St Saviour's Church damaged in a storm: January 1658

St Saviour's Church from Bellamy's Guide of 1843 in the Priaulx Library collection

Tonnerre, foudre et orage. From Pierre Le Roy's Notebook, edited and transcribed by the Reverend G Lee in 1893 under the auspices of the Guille-Alles Library. The woodcut is by Dr Thomas Bellamy, from his Guide of 1843.

Pierre Le Roy.

Sunday, 30th of January, 1658. Accident happened to the Church of St Saviour, by a great by a great thunder, lightning and storm, so that part of the tower was carried away, towards the end of the service.

Edith Carey writes a note to this entry. 'From Recueil de Variétés, Greffe, supposed, by C J Cox, to have been made by Sir Peter de Havilland. 'A L'Eglise de St Sauveur le 30eme Janvier 1658, God sent that day, a Sunday, during the evening service, three terrible flashes of lightning; the third hit when the congregation was singing the second verse of Psalm 132, and caused the people inside the Church to be thrown to the ground, most of them unable to stand up or walk. The strike knocked out the whole of the great North window of the church, and destroyed it from the ground up.' The small bell fell to the floor, and part of the tower fell; and the rubble was carried far from the church by the whirlwind. &c.' T F Priaulx, in his Brief History of St Saviour's Church, describes the disaster and mentions an account in the St Saviour's Church Registers, shown in the photograph below. Priaulx has more elaborate details of the incident, including 'some reports state that the grass verges bordering Les Buttes Road, 400 yards east of the Church, were littered with debris,' and that 'the spire was lifted 18ft up in the air.' The 'reports' that include these details have not yet been identified.

Extract from St Saviour's baotismal register, Guernsey, Priaulx Library

The note in the Baptismal Register of St Saviour's Church begins thus: 'Le xxx jour de Janvier 1658 (on 30 January 1658):'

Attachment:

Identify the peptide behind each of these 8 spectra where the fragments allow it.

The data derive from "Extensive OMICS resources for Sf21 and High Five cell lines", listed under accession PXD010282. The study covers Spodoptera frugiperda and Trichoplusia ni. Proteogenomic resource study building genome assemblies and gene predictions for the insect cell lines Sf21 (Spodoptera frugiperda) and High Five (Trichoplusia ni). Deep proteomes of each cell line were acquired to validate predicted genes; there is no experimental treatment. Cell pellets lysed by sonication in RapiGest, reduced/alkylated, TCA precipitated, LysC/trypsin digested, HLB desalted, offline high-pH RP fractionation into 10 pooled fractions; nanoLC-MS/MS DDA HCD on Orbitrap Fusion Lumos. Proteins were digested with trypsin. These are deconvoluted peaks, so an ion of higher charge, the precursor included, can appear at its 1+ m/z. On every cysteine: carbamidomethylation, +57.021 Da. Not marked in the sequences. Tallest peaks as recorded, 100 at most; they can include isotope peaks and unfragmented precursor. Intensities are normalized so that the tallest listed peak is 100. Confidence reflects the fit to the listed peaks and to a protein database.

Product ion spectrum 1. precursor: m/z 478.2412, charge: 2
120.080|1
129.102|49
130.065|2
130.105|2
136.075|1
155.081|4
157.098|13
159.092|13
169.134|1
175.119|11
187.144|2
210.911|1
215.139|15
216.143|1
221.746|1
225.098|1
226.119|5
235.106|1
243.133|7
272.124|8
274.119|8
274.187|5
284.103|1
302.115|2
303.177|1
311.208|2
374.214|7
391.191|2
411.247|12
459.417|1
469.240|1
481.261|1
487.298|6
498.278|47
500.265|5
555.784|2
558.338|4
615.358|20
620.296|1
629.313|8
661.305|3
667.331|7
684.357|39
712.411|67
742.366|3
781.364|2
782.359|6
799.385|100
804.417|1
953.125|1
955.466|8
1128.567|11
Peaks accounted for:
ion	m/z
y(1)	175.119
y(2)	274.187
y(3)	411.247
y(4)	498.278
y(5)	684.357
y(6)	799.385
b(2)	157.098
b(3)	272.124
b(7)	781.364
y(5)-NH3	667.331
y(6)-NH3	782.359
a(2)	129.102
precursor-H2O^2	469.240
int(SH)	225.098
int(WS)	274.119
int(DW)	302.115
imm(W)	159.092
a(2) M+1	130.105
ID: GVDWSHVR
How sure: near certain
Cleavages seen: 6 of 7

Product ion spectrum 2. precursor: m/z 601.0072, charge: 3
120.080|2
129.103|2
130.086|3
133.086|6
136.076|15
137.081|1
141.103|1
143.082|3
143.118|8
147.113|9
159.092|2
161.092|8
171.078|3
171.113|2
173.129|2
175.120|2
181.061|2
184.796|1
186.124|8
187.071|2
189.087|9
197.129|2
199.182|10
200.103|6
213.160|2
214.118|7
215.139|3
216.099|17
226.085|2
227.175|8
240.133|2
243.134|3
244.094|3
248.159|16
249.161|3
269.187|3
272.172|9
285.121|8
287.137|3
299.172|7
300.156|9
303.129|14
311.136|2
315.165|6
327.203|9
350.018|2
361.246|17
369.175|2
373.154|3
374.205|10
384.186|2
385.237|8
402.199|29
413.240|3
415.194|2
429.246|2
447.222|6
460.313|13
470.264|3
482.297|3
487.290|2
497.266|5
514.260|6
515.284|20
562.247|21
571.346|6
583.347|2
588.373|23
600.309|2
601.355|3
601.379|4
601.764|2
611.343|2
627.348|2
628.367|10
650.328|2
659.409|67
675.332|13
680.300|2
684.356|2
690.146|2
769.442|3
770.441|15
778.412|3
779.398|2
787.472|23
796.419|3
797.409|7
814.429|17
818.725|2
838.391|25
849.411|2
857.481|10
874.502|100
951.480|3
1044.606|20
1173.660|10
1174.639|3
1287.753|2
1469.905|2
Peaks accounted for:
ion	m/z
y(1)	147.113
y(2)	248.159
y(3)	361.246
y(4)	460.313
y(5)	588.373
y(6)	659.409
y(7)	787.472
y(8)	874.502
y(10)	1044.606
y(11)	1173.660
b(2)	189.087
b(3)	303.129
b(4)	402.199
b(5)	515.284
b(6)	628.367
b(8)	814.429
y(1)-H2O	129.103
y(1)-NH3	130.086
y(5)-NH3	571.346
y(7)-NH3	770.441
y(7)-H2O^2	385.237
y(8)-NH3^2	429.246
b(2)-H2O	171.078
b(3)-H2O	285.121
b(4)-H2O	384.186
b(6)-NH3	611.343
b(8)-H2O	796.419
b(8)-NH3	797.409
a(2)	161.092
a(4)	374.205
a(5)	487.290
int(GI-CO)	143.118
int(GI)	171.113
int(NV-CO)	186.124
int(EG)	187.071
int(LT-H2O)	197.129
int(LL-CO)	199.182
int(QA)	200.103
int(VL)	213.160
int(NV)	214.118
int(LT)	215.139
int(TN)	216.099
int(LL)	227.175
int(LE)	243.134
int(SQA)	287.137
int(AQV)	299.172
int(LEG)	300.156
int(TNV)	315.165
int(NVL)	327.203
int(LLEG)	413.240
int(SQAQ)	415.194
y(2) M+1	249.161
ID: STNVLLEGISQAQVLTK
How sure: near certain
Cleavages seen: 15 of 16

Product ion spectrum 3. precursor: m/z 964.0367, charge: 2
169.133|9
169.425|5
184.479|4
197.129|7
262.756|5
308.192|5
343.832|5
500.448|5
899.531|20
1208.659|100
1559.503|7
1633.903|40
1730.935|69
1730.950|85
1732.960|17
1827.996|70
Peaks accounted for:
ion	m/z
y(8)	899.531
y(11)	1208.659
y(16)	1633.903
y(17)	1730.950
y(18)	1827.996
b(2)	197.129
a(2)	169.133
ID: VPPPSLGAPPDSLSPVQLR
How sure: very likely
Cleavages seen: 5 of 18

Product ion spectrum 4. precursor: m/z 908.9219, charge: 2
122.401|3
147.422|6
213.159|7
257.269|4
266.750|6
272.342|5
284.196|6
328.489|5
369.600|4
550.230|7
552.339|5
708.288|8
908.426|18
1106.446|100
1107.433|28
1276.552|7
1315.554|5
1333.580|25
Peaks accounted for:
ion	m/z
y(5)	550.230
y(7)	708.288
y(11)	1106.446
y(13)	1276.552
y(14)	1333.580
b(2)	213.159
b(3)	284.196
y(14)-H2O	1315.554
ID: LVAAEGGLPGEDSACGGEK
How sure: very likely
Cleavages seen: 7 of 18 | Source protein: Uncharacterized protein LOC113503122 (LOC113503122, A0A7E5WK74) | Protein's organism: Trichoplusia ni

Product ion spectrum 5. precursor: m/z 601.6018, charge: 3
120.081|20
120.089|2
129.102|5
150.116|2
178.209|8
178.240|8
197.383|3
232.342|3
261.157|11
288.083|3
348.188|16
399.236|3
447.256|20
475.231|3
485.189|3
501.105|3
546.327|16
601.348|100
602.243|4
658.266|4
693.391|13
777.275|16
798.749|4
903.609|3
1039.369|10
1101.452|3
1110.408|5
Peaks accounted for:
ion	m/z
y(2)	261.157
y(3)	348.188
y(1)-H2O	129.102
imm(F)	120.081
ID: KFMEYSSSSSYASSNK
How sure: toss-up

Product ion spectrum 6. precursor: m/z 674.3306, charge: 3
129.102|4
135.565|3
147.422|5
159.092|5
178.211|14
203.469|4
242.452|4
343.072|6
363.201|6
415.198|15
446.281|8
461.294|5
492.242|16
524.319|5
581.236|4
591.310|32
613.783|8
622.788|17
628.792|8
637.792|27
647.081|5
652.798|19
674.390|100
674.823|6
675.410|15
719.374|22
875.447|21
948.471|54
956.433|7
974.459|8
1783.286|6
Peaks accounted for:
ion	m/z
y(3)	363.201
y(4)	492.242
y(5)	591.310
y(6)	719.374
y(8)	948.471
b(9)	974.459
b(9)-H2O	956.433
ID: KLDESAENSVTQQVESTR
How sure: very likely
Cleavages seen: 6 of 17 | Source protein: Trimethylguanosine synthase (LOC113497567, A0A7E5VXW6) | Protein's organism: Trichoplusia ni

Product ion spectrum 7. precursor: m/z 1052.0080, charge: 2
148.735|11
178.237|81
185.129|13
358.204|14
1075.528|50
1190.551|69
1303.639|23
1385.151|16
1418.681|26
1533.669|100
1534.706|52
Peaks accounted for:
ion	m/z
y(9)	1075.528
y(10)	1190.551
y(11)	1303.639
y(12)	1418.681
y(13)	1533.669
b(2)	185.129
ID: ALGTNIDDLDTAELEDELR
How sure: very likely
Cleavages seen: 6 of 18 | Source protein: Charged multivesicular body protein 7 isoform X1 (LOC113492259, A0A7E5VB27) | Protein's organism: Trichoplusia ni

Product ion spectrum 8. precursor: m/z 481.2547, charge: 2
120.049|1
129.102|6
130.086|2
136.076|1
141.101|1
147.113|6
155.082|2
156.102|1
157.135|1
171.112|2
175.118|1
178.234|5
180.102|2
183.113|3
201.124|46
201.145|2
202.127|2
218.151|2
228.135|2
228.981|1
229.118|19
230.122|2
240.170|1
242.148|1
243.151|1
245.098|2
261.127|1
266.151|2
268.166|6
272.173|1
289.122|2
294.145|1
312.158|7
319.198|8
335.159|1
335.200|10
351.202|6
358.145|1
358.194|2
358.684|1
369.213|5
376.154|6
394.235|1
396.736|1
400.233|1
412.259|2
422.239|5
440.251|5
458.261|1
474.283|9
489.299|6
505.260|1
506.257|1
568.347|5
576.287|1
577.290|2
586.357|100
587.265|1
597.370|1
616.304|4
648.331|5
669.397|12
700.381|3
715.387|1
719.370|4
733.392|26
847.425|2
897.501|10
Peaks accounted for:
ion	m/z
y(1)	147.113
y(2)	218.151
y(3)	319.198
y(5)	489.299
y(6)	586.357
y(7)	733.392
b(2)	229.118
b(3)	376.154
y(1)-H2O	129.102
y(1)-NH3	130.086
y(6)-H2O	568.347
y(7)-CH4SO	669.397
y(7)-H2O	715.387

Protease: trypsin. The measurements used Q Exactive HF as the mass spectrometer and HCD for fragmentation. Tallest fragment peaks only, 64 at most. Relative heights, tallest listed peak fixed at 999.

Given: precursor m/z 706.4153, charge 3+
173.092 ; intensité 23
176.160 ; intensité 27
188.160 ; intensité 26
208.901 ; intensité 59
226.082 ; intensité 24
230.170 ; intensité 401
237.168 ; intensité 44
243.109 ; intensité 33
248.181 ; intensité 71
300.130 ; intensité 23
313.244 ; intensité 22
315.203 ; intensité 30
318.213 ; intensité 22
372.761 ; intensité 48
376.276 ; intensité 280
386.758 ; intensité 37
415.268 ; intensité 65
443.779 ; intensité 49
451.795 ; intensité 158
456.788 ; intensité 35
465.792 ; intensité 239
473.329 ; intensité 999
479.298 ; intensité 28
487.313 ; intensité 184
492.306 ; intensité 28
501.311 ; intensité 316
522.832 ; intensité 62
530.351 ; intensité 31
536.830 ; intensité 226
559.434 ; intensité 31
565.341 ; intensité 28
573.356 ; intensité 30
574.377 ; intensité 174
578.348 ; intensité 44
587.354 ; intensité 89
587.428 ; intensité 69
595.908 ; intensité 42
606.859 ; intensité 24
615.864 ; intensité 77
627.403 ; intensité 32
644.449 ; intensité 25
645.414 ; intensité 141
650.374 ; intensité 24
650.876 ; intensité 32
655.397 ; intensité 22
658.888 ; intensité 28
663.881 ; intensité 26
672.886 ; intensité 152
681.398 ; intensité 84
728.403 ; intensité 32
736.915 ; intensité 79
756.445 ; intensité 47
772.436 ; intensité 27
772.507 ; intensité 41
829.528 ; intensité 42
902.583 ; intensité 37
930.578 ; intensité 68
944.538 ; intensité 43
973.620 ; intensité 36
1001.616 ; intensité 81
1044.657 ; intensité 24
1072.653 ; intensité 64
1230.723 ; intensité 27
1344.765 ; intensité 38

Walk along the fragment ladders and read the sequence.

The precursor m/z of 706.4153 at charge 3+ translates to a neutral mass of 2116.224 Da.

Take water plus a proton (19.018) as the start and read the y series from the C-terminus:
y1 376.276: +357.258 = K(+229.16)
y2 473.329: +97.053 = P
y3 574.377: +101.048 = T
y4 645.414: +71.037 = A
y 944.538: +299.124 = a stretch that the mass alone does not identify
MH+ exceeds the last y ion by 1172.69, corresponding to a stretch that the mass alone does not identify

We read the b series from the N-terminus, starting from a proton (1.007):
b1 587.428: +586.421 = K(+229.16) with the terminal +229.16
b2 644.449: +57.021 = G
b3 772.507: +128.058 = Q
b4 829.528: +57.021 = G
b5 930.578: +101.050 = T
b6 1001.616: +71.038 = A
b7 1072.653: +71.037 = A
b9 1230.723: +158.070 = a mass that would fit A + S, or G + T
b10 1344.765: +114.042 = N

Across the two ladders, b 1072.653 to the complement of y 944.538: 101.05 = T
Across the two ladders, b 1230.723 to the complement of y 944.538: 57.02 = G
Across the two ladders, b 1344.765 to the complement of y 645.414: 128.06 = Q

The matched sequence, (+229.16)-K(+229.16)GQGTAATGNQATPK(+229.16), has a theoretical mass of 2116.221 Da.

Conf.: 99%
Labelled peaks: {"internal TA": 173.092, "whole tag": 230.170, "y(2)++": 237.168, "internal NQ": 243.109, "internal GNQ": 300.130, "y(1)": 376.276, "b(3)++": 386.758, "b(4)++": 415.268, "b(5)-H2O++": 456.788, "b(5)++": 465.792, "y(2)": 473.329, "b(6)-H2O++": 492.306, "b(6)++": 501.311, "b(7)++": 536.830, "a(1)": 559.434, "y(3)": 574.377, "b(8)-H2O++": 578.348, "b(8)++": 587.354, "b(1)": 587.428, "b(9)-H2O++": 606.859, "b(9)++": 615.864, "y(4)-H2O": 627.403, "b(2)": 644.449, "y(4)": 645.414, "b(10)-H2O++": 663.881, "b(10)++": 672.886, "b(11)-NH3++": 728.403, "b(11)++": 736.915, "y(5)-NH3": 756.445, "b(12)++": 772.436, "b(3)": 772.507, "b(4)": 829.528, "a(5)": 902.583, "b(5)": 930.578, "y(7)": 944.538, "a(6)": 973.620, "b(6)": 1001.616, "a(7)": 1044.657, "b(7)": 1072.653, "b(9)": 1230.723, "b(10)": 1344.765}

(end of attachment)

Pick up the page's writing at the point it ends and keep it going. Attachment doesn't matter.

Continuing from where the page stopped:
le pinacle de l'eglise de la paroisse fut abatu par ung grand coup de tonnerre avec de grande esclaire qui passerrent le long de l'eglise en un jour de dismanche lors que les paroissiens estoyent au sermen du soir comme on chantait le deuxieme vers ou il y eut plussieurs de frapez comme d'une grande chaleur mais a l'ayde et assistance de Dieu tous Resortirent en vie et tous ceux fut abatu comme en ung moment, et avec l'ayde du bon Dieu ce qui fut abatu fut achevez de Relever par les abitants de la dite paroisse le xxiiii jour de may 1659. Dieu la veille preserver a jamaize d'un tel coup et tous les paroissiens avec tout autre amen.
The tower of the parish church was brought down by a huge thunder clap and a great flash of lightning that travelled the length of the church, one Sunday when the parishioners were at evening service; as they were singing the second verse several people were struck as though by a great heat and all fell down at the same moment, but everyone came to again with God's help. With God's assistance everything that had been damaged was repaired by the parishioners, and the work was finished on the 24th of May 1659. May God preserve the Church and all her parishioners and everyone from such a disaster ever happening again. Amen.

Priaulx's guide then points out where the church and tower were rebuilt; the present north door replaced the great north window, which was destroyed.

E B Moullin writes about this incident in the Report & Trans. Soc. Guern. (1953) p. 307. The rector at the time was Mr John Morehead. Moullin's analysis of the registers shows that the church continued to be used despite the damage. He tells us that

when the damage was repared the Piscina was not replaced in the church. It still exists, built into an inside wall of a Blondel house, at Les Grands Courtils, near St Appolline.There are stones built into the house of Les Masseys, less than a mile west of the Church. which are said to have come from the church in 1659. Several people are reported to have taken stones and to have inserted them into the walls of their houses and stables, to act as charms to keep the Devil away.